ryzen build (for openbsd)
I am not, by any means, a particularly expert computer builder. On the other hand, I know this and took some steps to minimize the amount of self damage I could inflict, so maybe this is helpful.
The first thing to get is a CPU. I picked the AMD Ryzen 3700X. It’s 8 cores, 16 threads. It sits at an odd spot in the value curve. It’s 50% more expensive than the 3600 for only 33% more cores, but another 50% in cost moving to the 3900 nets an additional 50% more cores. The 3800X is approximately the same cost (actually between time of ordering and time of writing, the 3800X is now cheaper than I paid for the 3700X), and slightly faster, but also generates more heat.
My inexpert skills are better suited for a computer that doesn’t require perfect cooling to reach its potential. I figure I can get 65W worth of fans pointed in the right direction, but less confident about more than that.
For a case, I went with the Thermaltake V21 Cube. It’s micro ATX, but not particularly small. Shorter than typical tower, but wider. It sends up having lots of empty space inside. At some level, a case is a case, but this worked out really well for me.
All four sides come off, leaving large openings everywhere. It’s very easy to get in and adjust things later. The motherboard lays flat, which appeals to me since I have an irrational fear that the CPU cooler is going to jump off the motherboard at any moment. (Also, my current desktop is a tower on its side because one day about five years ago it wouldn’t turn on, and I turned it over to see what was wrong, and then it worked.)
For power supply, used the Corsair CX450. This is conveniently semi modular. If you don’t care about the color of your cables, you can just use the attached ATX power without any extras tangling things up. There are smaller and cheaper power supplies (I’m never going to approach 450W here), but not always as convenient.
For motherboard, MSI B450M PRO-VDH Max. There wasn’t much decision making here, just clicked one at random. It worked fine, but I’ll note that after the 16x graphics slot, there’s only 2 1x slots, which are mostly useless (and one would be blocked by a double width graphics card). It was fine for my purposes, but it’s not even possible to add a 10G networking card.
For graphics, low end options are kinda limited. The XFX Radeon 220 has no fan, is low power, and fits in a single slot, should that be a concern. It’s well supported by the radeon driver in OpenBSD, and at least capable of full screen 1080p glxgears. You can move up in the graphics world by switching to Nvidia, but that’s not a great fit for OpenBSD.
Add some RAM and SSD (Samsung 970) and it’s set. Putting it all together was pretty easy. There weren’t many cables involved, and plenty of space for the few that were.
At idle, this build draws about 50W from the wall, and about 150W compiling llvm.
It’s quiet, but not silent, at idle. The large 200cm fan in the front of the case makes a gentle air whirring sound at all times, but it’s hard to hear from more than a few feet away. The CPU fan was more annoying, but not aggravating. Whatever the cause (thermal paste, heat sink, bios fan ramp) it would rather quickly spin up to audible levels whenever the CPU was doing even modest work. It never got especially loud, but I could hear it just running rsync from across the room.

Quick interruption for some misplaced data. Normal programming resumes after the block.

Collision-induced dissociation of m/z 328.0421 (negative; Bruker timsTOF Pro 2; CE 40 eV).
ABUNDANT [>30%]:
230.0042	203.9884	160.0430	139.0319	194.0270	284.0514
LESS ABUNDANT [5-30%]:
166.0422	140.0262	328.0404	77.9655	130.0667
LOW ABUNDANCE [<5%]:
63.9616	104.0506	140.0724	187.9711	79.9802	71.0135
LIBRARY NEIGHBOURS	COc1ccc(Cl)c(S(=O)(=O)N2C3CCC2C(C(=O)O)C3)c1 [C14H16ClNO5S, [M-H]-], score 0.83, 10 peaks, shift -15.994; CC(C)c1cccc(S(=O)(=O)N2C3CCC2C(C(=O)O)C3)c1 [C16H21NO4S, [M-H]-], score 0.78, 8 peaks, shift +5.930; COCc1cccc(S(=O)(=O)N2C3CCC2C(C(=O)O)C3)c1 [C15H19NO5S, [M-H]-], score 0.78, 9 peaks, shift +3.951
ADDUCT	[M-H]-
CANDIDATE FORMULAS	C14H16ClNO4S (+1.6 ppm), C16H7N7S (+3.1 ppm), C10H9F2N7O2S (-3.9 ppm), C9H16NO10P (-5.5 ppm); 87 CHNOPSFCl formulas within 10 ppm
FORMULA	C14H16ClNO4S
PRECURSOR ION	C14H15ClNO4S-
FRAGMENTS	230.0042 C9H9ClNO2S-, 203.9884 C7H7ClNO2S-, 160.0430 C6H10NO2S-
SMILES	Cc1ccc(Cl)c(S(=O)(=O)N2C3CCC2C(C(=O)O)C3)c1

So that went well, but then I immediately think things could be better.
Let’s get a motherboard with some more expansion. ASRock B450M PRO4-F. This has a second usable PCI slot, and also moves the 1x slot above the graphics slot so it’s not blocking. There’s a second M.2 slot, but it’s SATA only. I’m not sure how useful this is, but since I had such a drive from an old laptop, I popped it in.
Switch to an XFX RX 560 for graphics. This is the lower end of the new Polaris models, and in OpenBSD requires the amdgpu driver. It worked well enough to run glxgears as well, but it may not be as stable? I wasn’t really planning on pushing it very hard. It has an always on fan, but at low speeds it’s completely inaudible.
I also switched to a classic Hyper 212 cooler, now in black.
Since I had everything out and open again, I added in a few SATA drives that were not being used. Here I discovered a minor issue with the case. The 2.5in bays are along the one side panel. It’s conveniently out of the way, but I think you’d have a very difficult time getting the normal ribbon style power cable to connect more than one. It’s not going to like bending that way. Otherwise, the case proved to be quite helpful in rewiring everything.
This build is generally quieter. Especially under load, it remains much quieter than the first build. If I were doing everything again from scratch, I’d probably stick with the Radeon 220 graphics. Keep the cables to a minimum. Switch motherboards for sure, and use the 212 cooler. Using both nvme and sata M.2 slots means no cables for storage either.
If you only go component shopping once every five years, you may hope for some do overs.